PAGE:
How to Take an Objective Look at Emergency Medicine Jobs
It will not be long before medical residents finishing up their residencies in 2020 start looking for jobs in earnest. Some will approach the job search having not yet settled on a specialty. Others will know what they want but might look for jobs based on little information and plenty of bias.
Consider, if you will, emergency medicine jobs. Emergency medicine is a specialty that requires a certain kind of mindset. It requires a willingness to work in a certain kind of environment under conditions that may not always be ideal. And yet, how much do med students and residents really know about emergency medicine when deciding if it is the right specialty for them?
Emergency Medicine Biases
The AMA website published a fascinating piece from contributor Brendan Murphy this past January. The piece was a discussion on how specialty stereotypes influence the decisions new doctors make about their career paths. Murphy wrote at length about bias and how it affects specialty choices.
Murphy specifically cited the example of a new doctor allowing bias to affect his decision about emergency medicine. He explained how that doctor could get a more objective look at the specialty so as to counteract any biases he might already possess. It is a fascinating piece that is well worth reading.
For the purposes of this discussion, it is important to acknowledge that bias and stereotypes do exist in relation to every medical specialty. Emergency medicine is no exception. Just step back and think about it for one minute. How much do you know about emergency medicine? Have emergency medicine jobs ever been part of your experience?
Unfortunately, a lot of the bias and stereotypes surrounding emergency medicine come from Hollywood. Countless TV dramas paint a picture of the average emergency room that is anything but reality. That leads to very definite biases:
Emergency medicine is always action-packed and high pressure
Nearly every case is a life-and-death scenario
Only doctors willing to take risks survive in the ER
Politics make the ER an every-man-for-himself environment.
Some of what is observed on TV is accurate, some of the time. But by and large, common stereotypes of emergency medicine are nowhere close to being universally accurate. So how do we counteract them? Murphy says the best way is by going right to the source.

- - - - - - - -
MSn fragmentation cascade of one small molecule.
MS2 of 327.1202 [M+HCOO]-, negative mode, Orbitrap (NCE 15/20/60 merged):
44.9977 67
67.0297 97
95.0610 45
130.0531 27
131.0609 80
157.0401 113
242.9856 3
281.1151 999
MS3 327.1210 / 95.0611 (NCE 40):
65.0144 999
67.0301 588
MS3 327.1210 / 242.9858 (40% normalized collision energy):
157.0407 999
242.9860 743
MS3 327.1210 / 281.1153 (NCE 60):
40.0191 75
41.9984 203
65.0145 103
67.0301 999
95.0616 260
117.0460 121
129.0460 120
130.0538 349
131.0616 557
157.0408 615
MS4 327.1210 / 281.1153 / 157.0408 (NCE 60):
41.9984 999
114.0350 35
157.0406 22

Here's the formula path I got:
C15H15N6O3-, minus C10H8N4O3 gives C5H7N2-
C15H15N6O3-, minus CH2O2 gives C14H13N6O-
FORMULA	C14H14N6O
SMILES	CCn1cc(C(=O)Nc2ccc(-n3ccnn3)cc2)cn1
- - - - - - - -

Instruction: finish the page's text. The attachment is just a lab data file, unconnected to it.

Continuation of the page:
A Real-World Look
The most effective way to get an objective look at emergency medicine jobs is through real world experience. A real-world look eliminates all of those stereotypes and addresses every single bias. Murphy suggests new doctors interested in emergency medicine go immerse themselves in it. He recommends shadowing an ER doctor on rotation, talking with other residents already involved in the ER, looking for a good mentor in the field, and so forth.
Immersion is a strategy that has proven amazingly effective for learning languages. It works very well for teaching tradesmen their trades. Knowing what we know about the immersion concept, it makes sense for new doctors interested in emergency medicine to go immerse themselves in it during their residencies. Total immersion is the best way to get that objective, real-world look at what it is like to practice in the ER.
In the absence of immersion opportunities, a new doctor could work for a year or two as a locum tenens provider specializing in emergency medicine. A few years as a locum can really open a doctor’s eyes to what a real-world ER is like. It is nothing like those Hollywood emergency departments that have managed to create so many unrealistic stereotypes and biases.